Man Sentenced for Defrauding Lender in Obtaining Mortgage and HELOC

Allison Tussey —  January 22, 2014 — Leave a comment

David Foley, 48, Los Gatos, California, was sentenced to two years in prison and ordered to pay a $5,000 fine for engaging in a conspiracy to commit mail and wire fraud, and conspiracy to commit bank fraud.

The defendant, the former chief technology officer of Santa Clara, California video game developer Global VR, and former owner of NexTune Corporation, d/b/a UltraCade Technologies, pleaded guilty on January 6, 2012 to one count of conspiracy to commit mail and wire fraud, in violation of 18 U.S.C. § 1349, as charged in a superseding indictment filed on January 9, 2009, and one count of conspiracy to commit bank fraud, in violation of 18 U.S.C. § 1349, as charged in an indictment filed on August 18, 2011. The charges contained in the separate indictments were consolidated for the guilty pleas.

Foley admitted in his plea agreement that he defrauded Countrywide Home Loans (now owned and operated by Bank of America) of mortgage and home equity line of credit loans in the amounts of $2,624,475 and $374,925. He did this by falsely claiming that he was still employed at Global VR. Foley had been fired from his job by the time the loan applications were submitted. Foley admitted that he instructed a co-defendant to contact Countrywide Home Loans to falsely confirm his continued employment after his employment had been terminated and prior to receiving the funds.

Foley further admitted that he manufactured thumb drives, known as “game packs,” containing video gaming software that could be loaded onto arcade video game machines made for the home market. Foley illegally produced the products from his home while working as the chief technology officer of Global VR, which had previously acquired all rights to produce and sell games under the UltraCade name. After producing the game packs, Foley sold the products to a co-defendant located in Milford, Conn., and agreed to sell the game packs to the public using packaging and advertisements that falsely represented the goods to have been genuinely manufactured by UltraCade. Foley thereafter received payment for the illegally manufactured game packs by mail and wire.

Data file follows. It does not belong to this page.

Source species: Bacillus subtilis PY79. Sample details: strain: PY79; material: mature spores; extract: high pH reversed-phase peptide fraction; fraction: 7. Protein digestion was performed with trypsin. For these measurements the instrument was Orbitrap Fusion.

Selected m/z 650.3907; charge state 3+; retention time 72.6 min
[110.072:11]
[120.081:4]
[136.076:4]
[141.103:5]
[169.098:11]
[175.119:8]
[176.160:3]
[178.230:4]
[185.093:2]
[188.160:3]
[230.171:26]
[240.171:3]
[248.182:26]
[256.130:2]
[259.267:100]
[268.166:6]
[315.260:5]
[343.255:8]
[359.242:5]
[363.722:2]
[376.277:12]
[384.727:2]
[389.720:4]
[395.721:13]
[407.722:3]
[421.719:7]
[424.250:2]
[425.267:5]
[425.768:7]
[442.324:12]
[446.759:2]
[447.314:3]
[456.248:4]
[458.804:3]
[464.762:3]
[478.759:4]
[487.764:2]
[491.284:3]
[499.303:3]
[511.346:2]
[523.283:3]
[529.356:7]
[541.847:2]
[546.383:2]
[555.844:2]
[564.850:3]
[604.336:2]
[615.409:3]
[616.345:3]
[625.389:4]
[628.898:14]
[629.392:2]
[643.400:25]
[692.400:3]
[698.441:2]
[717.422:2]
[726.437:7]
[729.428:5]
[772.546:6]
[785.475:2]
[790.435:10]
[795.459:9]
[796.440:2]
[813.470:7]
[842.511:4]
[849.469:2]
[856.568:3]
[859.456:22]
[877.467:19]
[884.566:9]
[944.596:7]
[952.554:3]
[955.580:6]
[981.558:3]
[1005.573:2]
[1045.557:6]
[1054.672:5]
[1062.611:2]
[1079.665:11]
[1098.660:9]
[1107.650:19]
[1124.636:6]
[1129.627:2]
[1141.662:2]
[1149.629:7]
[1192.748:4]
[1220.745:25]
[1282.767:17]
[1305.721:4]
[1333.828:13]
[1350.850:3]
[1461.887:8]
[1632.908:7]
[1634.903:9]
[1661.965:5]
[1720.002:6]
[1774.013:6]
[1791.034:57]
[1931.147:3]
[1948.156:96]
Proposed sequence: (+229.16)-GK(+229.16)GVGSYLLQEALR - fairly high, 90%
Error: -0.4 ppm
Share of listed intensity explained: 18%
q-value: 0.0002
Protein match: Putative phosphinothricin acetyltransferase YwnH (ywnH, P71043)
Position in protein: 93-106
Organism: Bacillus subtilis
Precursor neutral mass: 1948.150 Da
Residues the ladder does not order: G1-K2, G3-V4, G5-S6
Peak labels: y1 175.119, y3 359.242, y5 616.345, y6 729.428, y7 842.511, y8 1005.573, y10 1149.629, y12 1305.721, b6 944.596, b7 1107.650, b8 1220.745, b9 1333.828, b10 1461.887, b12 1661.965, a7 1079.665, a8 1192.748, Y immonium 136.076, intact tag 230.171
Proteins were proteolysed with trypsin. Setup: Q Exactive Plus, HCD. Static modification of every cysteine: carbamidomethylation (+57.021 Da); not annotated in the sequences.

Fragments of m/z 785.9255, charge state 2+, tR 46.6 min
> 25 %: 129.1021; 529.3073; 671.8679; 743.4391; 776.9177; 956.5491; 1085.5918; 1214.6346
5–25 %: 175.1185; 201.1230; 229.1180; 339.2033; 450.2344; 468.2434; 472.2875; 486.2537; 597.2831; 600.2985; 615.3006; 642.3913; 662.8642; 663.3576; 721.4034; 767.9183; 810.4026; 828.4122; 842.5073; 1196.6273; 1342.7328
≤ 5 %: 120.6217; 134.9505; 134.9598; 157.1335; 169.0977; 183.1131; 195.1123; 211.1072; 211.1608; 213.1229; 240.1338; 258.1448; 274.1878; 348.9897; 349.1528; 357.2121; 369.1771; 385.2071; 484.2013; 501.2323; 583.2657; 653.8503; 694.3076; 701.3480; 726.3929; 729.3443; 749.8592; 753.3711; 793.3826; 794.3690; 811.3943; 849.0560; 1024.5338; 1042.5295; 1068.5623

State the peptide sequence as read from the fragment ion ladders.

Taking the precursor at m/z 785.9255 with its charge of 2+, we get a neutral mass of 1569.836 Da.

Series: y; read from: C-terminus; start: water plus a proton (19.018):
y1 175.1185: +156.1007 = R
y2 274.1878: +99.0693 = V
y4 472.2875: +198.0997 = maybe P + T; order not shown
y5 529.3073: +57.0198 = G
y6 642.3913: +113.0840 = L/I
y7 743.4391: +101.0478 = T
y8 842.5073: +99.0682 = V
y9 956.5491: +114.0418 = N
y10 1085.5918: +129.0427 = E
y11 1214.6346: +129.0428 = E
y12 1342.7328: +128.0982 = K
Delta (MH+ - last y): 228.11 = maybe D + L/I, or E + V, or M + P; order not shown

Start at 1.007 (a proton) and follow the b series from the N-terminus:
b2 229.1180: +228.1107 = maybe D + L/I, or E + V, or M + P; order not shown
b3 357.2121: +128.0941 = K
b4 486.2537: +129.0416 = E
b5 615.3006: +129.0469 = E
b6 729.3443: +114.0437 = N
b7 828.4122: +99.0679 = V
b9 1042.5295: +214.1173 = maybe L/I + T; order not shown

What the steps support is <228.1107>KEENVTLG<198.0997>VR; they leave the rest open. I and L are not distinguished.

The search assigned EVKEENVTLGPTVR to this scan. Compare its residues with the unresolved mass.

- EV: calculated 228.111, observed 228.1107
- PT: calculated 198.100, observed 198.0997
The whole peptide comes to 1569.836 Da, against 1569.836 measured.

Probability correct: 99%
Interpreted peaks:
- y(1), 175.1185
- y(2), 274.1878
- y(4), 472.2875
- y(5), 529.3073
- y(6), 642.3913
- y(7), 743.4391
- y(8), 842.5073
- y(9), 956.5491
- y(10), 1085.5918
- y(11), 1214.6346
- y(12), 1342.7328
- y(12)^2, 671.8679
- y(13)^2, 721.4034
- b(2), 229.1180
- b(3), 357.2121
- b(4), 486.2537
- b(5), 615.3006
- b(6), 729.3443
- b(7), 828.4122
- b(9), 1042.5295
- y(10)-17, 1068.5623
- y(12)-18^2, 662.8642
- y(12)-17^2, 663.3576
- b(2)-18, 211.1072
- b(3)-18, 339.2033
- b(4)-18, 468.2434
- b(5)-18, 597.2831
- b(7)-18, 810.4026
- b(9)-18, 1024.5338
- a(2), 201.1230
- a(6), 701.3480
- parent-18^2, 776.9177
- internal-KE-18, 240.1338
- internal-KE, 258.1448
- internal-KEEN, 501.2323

The sentence was handed down by the Honorable Edward J. Davila, United States District Court Judge in San Jose. Judge Davila also sentenced the defendant to a three-year period of supervised release. The defendant will begin serving the sentence on March 27, 2013.

United States Attorney Melinda Haag and FBI Special Agent in Charge David J. Johnson announced the sentence.

Hanley Chew, Susan Knight, and Richard C. Cheng are the Assistant United States Attorneys who prosecuted the case with the assistance of Laurie Worthen and Tracey Andersen. The prosecution was the result of an investigation by the Federal Bureau of Investigation.

Allison Tussey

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